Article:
So I haven’t been around here in a while, and I’m not really sure why. I’m still reading a lot, and they’re mostly good books that I want to recommend to people! But I’m about 15 reviews behind now, and the thought of trying to catch up is daunting. Nevertheless, I wanted to post today because it’s the 70th anniversary of VE Day, and I want to talk a little bit about my interest in World War II history and literature, and then recommend some of my favorite WWII books.

ww2 - anne frankww2 - number the starsww2 - nightww2 - verity

Growing up, I had no particular interest in World War II or in literature set during the period. I read The Diary of Anne Frank like everyone else, but I don’t think it made a particularly big impact on me at the time. I do remember reading and loving Lois Lowry’s Number the Stars, however! When I got older, I started to get really excited about a few historical periods, but they were primarily the Regency era (thanks to Jane Austen) and the Middle Ages (probably thanks to my Catholicism, but I’ll give Ellis Peters and Sharon Kay Penman some credit too!). So I’m not really sure what prompted me to start reading more about World War II. Maybe it was the 2001 movie “Enigma,” which dealt with breaking the German submarine codes. (It’s a good movie, and I definitely recommend it to fans of the period!)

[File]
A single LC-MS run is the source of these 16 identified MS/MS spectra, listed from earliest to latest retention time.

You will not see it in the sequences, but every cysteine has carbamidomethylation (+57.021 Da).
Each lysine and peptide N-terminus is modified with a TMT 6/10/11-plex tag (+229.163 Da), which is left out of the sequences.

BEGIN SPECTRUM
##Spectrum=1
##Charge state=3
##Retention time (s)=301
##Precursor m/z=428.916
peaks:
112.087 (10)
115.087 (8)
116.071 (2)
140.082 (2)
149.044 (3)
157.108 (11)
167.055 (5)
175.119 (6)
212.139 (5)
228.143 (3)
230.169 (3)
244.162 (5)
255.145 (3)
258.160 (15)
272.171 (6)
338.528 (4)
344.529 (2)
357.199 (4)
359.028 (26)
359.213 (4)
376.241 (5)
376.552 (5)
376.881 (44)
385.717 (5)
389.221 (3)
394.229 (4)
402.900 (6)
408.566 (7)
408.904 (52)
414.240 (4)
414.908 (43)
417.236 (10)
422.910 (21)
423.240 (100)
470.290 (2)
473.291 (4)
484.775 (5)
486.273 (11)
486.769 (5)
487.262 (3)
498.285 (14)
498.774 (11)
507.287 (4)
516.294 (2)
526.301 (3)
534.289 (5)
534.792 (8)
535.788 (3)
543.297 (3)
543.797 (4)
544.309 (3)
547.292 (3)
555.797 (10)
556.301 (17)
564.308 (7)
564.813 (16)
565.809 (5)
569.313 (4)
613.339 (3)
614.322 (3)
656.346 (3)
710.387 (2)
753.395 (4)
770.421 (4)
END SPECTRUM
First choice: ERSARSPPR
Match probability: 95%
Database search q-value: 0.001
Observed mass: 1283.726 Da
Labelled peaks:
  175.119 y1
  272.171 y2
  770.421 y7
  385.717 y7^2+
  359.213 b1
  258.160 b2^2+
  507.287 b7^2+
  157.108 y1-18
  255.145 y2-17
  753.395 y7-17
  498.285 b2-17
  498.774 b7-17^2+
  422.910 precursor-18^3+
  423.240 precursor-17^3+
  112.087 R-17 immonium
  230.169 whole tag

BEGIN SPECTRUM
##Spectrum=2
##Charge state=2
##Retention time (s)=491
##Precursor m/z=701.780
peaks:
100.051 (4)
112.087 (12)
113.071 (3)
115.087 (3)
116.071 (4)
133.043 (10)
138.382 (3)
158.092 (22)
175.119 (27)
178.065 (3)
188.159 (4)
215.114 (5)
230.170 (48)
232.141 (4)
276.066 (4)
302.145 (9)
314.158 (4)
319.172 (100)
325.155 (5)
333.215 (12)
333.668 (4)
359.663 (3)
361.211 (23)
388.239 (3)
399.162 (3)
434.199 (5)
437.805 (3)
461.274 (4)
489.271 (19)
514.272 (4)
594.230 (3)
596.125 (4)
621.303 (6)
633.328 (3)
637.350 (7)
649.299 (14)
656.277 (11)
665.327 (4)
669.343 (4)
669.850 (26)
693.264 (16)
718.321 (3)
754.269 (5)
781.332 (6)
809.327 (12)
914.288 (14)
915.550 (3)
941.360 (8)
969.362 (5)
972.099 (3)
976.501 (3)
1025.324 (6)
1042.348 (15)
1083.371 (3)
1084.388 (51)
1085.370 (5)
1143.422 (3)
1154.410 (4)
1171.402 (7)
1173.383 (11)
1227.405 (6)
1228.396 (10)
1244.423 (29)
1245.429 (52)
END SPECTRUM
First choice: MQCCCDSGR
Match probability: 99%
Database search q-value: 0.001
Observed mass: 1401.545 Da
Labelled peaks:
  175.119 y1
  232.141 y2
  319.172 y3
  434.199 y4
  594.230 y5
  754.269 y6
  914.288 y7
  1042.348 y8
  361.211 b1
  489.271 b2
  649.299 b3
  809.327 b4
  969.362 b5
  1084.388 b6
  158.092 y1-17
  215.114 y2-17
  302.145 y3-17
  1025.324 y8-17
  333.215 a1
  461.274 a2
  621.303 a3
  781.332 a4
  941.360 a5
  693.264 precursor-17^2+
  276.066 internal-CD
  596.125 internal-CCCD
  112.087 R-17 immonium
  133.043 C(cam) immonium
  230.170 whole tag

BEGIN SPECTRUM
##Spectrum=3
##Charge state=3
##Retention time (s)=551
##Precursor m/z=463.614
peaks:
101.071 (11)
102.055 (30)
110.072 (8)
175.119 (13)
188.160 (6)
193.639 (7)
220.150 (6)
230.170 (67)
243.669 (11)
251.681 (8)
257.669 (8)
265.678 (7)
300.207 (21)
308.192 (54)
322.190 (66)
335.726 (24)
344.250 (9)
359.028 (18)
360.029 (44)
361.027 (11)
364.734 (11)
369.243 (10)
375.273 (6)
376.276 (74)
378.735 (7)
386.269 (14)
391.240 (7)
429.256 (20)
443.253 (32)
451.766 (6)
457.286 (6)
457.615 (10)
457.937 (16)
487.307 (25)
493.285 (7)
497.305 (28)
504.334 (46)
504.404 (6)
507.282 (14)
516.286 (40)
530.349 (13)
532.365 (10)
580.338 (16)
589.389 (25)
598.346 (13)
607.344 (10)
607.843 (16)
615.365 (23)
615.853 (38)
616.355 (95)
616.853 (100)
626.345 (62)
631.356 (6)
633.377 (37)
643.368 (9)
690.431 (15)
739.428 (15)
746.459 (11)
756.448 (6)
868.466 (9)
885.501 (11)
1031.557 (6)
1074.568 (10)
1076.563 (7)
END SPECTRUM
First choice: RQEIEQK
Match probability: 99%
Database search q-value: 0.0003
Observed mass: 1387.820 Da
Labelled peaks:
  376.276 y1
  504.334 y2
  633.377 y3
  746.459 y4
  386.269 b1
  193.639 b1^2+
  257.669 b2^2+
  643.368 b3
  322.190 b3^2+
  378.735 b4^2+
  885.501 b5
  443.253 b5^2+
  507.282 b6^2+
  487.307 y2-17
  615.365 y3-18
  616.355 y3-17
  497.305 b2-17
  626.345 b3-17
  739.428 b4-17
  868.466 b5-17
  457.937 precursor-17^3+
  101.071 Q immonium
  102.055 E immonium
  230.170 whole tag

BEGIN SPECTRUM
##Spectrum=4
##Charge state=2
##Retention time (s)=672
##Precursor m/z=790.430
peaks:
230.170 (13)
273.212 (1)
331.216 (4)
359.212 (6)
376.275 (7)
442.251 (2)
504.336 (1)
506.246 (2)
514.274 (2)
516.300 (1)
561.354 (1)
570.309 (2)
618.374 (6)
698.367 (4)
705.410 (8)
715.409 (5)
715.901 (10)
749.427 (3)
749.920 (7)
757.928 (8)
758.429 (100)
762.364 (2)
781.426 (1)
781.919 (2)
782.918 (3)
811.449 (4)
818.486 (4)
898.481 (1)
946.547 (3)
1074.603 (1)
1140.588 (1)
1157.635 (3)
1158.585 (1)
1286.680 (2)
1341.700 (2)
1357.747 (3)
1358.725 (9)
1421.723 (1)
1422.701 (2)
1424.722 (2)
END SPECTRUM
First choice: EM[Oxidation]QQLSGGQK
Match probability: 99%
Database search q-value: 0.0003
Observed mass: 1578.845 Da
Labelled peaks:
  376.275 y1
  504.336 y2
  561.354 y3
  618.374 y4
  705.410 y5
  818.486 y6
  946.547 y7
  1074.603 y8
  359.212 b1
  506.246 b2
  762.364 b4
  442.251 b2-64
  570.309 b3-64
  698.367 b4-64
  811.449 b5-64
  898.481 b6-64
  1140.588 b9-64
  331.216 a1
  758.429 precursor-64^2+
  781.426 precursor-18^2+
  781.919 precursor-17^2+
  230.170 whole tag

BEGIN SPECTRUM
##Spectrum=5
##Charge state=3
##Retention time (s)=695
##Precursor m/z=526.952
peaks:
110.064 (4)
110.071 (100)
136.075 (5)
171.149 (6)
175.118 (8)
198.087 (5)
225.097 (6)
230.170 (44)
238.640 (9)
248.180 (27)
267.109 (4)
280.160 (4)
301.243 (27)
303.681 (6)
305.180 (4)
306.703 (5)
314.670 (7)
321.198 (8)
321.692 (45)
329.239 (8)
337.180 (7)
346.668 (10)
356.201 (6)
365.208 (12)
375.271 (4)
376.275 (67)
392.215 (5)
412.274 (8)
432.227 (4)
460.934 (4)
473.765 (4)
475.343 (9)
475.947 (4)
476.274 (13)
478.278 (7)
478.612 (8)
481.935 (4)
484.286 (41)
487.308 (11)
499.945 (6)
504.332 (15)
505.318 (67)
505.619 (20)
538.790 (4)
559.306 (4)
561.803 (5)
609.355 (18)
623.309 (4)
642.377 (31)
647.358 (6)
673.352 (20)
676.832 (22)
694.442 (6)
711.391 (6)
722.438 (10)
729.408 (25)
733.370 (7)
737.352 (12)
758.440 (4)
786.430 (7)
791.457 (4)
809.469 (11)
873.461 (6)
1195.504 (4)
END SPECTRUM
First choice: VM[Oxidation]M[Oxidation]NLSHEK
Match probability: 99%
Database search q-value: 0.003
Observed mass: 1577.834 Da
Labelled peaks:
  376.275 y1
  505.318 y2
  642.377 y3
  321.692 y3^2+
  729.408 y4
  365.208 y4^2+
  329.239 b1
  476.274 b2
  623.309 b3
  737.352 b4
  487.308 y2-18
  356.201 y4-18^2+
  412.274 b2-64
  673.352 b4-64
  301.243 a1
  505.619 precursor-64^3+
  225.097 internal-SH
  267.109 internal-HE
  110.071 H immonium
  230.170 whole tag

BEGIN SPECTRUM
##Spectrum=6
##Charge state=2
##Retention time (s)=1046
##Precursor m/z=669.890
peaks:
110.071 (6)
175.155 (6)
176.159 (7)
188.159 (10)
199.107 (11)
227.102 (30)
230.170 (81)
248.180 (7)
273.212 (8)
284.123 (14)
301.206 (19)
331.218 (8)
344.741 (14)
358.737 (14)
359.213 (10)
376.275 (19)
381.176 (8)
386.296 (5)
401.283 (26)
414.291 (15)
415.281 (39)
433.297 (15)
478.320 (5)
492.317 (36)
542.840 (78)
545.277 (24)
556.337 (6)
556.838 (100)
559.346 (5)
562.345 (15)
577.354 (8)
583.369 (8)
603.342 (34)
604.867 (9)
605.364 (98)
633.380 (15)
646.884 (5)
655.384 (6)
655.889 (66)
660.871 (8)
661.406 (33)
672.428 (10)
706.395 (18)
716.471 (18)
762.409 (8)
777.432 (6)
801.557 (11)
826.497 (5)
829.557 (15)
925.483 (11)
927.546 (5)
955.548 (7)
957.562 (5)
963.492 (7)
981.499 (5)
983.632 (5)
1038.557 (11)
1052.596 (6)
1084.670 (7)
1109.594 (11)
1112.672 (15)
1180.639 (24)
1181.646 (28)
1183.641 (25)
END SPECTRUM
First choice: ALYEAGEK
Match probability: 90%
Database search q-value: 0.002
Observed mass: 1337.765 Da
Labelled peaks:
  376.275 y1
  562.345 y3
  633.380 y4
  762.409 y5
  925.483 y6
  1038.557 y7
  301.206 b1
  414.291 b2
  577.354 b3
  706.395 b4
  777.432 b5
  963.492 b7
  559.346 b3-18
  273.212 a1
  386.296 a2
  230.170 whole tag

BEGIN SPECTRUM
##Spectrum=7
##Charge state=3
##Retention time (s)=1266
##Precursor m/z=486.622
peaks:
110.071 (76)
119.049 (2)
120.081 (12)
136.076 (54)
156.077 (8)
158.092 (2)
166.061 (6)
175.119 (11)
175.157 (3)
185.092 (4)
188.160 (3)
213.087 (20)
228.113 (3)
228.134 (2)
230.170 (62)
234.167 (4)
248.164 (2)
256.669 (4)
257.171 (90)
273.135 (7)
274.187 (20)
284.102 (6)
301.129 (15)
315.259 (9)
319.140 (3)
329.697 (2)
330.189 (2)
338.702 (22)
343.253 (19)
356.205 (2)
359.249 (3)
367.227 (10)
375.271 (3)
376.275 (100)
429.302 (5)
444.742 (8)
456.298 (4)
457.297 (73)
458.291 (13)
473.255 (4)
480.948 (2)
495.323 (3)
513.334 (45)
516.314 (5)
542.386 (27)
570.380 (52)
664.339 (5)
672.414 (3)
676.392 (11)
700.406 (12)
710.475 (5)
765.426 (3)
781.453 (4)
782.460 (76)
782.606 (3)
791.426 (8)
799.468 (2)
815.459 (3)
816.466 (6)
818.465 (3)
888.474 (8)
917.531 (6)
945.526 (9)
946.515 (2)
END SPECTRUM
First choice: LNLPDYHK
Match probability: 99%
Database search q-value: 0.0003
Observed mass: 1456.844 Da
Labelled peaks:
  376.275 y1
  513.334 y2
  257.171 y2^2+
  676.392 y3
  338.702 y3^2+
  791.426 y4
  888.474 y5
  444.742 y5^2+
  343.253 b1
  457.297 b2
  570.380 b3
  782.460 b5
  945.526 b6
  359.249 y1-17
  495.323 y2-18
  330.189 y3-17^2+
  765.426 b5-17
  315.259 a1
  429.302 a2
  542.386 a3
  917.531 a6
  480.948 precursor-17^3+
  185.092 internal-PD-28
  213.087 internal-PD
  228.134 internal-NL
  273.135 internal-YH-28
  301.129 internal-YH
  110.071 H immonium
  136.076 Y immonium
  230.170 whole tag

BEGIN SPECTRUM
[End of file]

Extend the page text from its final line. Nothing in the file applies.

But regardless of what initially sparked my interest, I’ve become fascinated with World War II and especially with fiction set during the period. I must admit, though, that my interest is heavily skewed towards the British experience. That’s partly an issue of language, I’m guessing, and partly an issue of simple geography. Although America was attacked at Pearl Harbor, the war never really came to us the way it did to England. We didn’t live through the Blitzkrieg. We didn’t have to evacuate our children or plan for an imminent invasion. So for me, WWII novels set in England have much more tension and immediacy than those set in the U.S.